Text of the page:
The ABP(hp) is defined as the height of the first maximum reflectivity below the ABT. Then the slope α is obtained by a least squares linear fitting to the AVPR between the ABT and ABP (Fig. 4). The ABB(hb) is found by searching for the minimum reflectivity in the AVPR below the ABP. If the minimum reflectivity is lower than a threshold (default = 28 dBZ), then the height associated with the threshold is defined as hb. The minimum reflectivity threshold is used to avoid excessive corrections. Once the ABB is found, the slope β is obtained by a least squares linear fitting to the AVPR between the ABP and ABT (Fig. 4). Note that α is always negative and β is always positive for a typical brightband structure. Otherwise, the precipitation is assumed to be a non-BB system and no correction is applied.

If the ABP is too close to the ground, then the ABB cannot be directly identified from the AVPR. Yet the correction is still needed because the overestimation is usually large under these circumstances (e.g., the third event in Fig. 1). Since many previous studies (e.g., Kitchen et al. 1994; Fabry and Zawadzki 1995; Sánchez-Diezma et al. 2000; Matrosov et al. 2007; Tabary 2007) have shown that a brightband VPR is approximately symmetric with respect to the peak, the AVPR is approximated by a symmetric model where α = β and (hthp) = (hphb). Figure 4 shows that the AVPR fits the linear model very well for different events, especially below the ABB.

c. Apply correction

Once the parameterized AVPR is obtained, a log scale reflectivity correction factor, dBza(h), is computed as the following:
i1525-7541-11-5-1157-e9
And the corrected reflectivity, dBZc(ϕ, 0), is obtained according to Eq. (8):
i1525-7541-11-5-1157-e10
Here, h, r, and ϕ are the height of the beam axis, range, and azimuth of a given gate, respectively; dBZo(ϕ, h) represents the observed reflectivity (on log scale) at the gate.

For a brightband situation, dBza(h) is usually positive, thus the correction would only reduce the observed reflectivities after the correction. It can become negative when h(r) − hp is so high that α[h(r) − hp] is greater than β[hphb], and Eq. (10) may be potentially used to correct for underestimations in radar-derived QPEs when the radar beam is sampling upper part of precipitation clouds (i.e., the ice region). However, this correction may not be very accurate if only one slope is considered above the BB peak. A second piece of linear fitting scheme may be necessary for more accurate representation of the ice region above the ABT. Furthermore, previous studies (e.g., Seo et al. 2000; Germann and Joss 2002) indicated that such attempts would only be useful when the radar coverage was good. The correction for the ice region will be an extension of the current study and is beyond the scope of this paper.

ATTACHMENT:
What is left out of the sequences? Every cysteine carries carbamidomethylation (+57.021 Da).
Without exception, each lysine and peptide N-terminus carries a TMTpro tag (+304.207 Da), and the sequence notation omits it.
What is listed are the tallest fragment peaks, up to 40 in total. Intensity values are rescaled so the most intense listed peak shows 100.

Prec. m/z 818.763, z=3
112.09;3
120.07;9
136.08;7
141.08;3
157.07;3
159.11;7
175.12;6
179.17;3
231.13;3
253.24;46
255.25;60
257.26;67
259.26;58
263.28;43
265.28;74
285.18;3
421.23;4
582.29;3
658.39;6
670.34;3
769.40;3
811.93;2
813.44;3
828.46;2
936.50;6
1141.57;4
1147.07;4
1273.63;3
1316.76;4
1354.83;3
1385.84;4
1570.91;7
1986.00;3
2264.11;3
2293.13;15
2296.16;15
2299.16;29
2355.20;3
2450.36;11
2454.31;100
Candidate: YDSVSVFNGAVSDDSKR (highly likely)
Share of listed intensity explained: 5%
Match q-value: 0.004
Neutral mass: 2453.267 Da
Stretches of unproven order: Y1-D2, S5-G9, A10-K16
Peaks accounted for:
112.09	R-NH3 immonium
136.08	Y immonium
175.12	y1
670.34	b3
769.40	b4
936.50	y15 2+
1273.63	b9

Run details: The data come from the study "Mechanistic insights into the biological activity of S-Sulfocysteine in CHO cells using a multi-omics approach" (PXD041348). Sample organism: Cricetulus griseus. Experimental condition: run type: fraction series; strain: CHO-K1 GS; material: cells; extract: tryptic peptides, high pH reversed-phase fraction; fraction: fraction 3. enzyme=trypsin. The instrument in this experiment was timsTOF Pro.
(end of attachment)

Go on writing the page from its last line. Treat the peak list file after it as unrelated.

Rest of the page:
In the current study, multiple AVPRs are derived and then applied for correction, one for each tilt. The correction is applied to reflectivities at the corresponding ranges where the AVPR was computed, accounting for the beam-broadening effect implicitly. Since the correction was only applied down to the ABB, the beam-broadening effect was only corrected up to this range. Nevertheless, if the true VPR slope is near zero below the BB bottom, then the AVPR is almost identical to the true VPR below the ABB (Fig. 3). This was also shown in the study of Sánchez-Diezma et al. (2000). Thus, the current method should correct majority of radar QPE errors caused by a bright band. This approach was found to be superior to the single-VPR approach, where one mean VPR is computed from observations of multiple elevations angles at closer ranges and then applied to the far ranges. Experiments with the single-VPR approach resulted in some circular discontinuities (not shown) because the VPRs could not accurately account for the beam broadening at different ranges. Using the AVPRs from each tilt, the correction is adaptive to the actual beam-broadening effects and the BB distribution in the specific atmospheric environment, and discontinuities in the corrected fields are minimized. Figure 5 shows example reflectivity fields before and after the AVPR correction. The inflated reflectivities in the brightband area were corrected. The corrected fields showed physically continuous distributions and were free of circular discontinuities that are usually caused by unrepresentative BB top/bottom heights in single-VPR approaches. The correction to the KUDX reflectivity field (Fig. 5c) appeared to be insufficient and a strong echo band remained in the southeast of the radar. This was probably due to a second melting level as indicated by a second and higher 0°C level in the atmospheric sounding (at ∼1.25 km above the radar level). And further studies on this type of precipitation are needed.